The American Library in Paris is one of my favorite institutions. It's been around only a few years longer than the American Women's Group in Paris, and like AWG, plays the role of a bridge between the United States and France. It's a resource for its members and the larger community.
The American Library has a fascinating history that dates to World War I. Its past members, speakers, and contributors have included Edith Wharton, Gertrude Stein, Ernest Hemingway, Colette, Henry Miller (you could find a copy of Tropic of Cancer here when it was outlawed in the U.S.!), Richard Wright, and Mary McCarthy.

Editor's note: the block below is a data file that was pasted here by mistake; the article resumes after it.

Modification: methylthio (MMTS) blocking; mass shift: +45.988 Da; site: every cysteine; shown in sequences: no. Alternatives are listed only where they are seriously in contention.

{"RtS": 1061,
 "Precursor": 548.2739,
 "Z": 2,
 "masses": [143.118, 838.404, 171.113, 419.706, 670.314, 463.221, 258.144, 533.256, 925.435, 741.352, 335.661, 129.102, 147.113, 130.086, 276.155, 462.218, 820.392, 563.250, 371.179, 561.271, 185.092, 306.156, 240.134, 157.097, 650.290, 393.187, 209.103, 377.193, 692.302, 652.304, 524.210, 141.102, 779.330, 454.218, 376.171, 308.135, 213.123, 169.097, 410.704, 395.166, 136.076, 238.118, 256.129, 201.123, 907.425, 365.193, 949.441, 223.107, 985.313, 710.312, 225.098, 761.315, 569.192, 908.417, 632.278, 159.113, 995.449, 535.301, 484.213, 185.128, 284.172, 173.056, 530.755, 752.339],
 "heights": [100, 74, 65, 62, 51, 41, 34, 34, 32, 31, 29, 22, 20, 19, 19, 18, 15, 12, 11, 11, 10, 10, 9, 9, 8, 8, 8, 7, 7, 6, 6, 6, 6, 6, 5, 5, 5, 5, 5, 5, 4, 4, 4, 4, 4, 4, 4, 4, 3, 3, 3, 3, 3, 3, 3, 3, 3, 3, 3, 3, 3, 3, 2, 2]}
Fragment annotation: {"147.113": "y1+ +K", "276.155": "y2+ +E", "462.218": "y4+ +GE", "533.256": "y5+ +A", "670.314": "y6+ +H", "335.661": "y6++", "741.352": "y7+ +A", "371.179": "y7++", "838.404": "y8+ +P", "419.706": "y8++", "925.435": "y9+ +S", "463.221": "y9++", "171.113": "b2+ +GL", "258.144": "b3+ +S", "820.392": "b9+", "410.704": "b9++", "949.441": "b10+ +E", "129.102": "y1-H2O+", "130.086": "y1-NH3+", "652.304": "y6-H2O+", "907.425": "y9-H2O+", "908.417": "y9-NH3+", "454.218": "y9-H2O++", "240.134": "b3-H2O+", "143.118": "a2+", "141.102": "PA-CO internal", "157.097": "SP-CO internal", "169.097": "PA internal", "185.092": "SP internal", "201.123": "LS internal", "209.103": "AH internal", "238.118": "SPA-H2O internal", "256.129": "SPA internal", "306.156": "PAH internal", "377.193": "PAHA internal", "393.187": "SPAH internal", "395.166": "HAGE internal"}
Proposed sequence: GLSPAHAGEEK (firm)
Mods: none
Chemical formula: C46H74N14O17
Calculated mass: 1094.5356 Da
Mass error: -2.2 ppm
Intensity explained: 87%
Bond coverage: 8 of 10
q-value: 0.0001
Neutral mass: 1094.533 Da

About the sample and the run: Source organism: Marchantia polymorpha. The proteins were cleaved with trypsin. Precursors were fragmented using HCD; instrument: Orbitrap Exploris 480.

There are programs for every age, book groups for many interests, speakers, and workshops. And it provides a quiet space for browsing English-language newspapers and magazines, the cookbook collection, the art history and fashion sections, or whatever takes your fancy. For me lately, that means the murder mystery section -- the inimitable Agatha Christie and Elizabeth George!
Luckily for us, we have secured a private tour of the Library. We'll meet and greet the staff and new director Jeffrey Hawkins, see a selection of the library's archives, and tour the recently-renovated building. It's not too late to sign up -- please see the Events calendar on the AWG web site. And afterwards, lunch nearby at La Fontaine de Mars, one of the oldest Parisian bistros, on rue St. Dominique. Please come join me!